More Vector Drawables – Part 2
In the previous article we looked at a tiled background pattern. In this article we’ll look at how we can create a panel with a 3D effect border created using a vector drawable.
Let’s start by creating a new drawable in res/drawable/panel.xml:
<?xml version="1.0" encoding="utf-8"?> <layer-list xmlns:android="http://schemas.android.com/apk/res/android" > <item> <shape> <stroke android:width="2dp" android:color="#999" /> <gradient android:centerY="0.0" android:endColor="#BBB" android:gradientRadius="500" android:startColor="#DDD" android:type="radial" > </gradient> </shape> </item> </layer-list>
On the outside we have a layer-list drawable. This allows us to position one drawable on top of another. At the moment we only have a single child drawable of our layer-list, but we’ll be adding another one in due course. This child is a simple shape drawable which has a dark grey border, and a subtle radial gradient which is positioned at the top edge.
If we try this we get the following:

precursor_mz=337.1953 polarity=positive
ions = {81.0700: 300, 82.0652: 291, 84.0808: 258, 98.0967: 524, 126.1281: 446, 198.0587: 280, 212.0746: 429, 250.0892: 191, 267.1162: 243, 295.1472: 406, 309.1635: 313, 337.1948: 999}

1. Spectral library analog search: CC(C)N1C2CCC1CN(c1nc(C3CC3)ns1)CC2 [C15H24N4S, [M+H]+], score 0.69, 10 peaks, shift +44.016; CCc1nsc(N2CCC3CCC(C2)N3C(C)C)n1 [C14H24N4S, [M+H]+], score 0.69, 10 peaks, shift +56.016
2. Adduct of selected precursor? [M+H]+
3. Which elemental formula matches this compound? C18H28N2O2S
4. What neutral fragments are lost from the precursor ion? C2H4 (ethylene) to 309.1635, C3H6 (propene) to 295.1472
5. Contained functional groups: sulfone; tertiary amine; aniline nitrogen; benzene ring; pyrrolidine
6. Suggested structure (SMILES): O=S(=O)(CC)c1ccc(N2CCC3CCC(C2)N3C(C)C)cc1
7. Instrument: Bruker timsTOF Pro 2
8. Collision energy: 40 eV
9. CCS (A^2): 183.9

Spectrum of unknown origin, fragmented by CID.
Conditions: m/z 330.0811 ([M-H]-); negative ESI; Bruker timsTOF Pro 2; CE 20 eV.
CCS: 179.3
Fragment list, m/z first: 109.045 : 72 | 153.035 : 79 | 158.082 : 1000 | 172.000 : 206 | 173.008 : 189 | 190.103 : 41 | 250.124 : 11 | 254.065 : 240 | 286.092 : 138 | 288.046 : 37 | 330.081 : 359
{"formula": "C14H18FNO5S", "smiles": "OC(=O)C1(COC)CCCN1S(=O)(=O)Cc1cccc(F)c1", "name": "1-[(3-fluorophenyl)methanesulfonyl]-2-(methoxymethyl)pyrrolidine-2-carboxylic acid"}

That’s looking pretty good, but what about if we want a 3D effect on the border, giving the illusion of a raised panel. Thsi can be achieved by adding a second drawable to our layer-list. layer-list will draw its children in order, with the last one being drawn last, or on top of the others. We can use use an inset drawable with a transparent fill and a light grey border, with the bottom and right edges pushed outside the bounds of the layer-list:
<item> <inset android:insetBottom="-3dp" android:insetLeft="0dp" android:insetRight="-3dp" android:insetTop="0dp" > <shape> <stroke android:width="2dp" android:color="#DDD" /> <solid android:color="@android:color/transparent" /> </shape> </inset> </item>
This will effectively draw a light grey border over the left and top edges of the existing border giving us the 3D effect that we require:
Finally, we can add some text with a white shadow to give an engraved look as was covered in this article:
<TextView android:layout_width="wrap_content" android:layout_height="wrap_content" android:gravity="center" android:text="Styling Android" android:textColor="#999" android:textSize="64sp" android:shadowColor="#FFF" android:shadowDx="2" android:shadowDy="2" android:shadowRadius="4"/>
If we run this we now get:
That concludes this short series on vector drawable.
The source code for this article can be found here.
© 2012, Mark Allison. All rights reserved. This article originally appeared on Styling Android.
Portions of this page are modifications based on work created and shared by Google and used according to terms described in the Creative Commons 3.0 Attribution License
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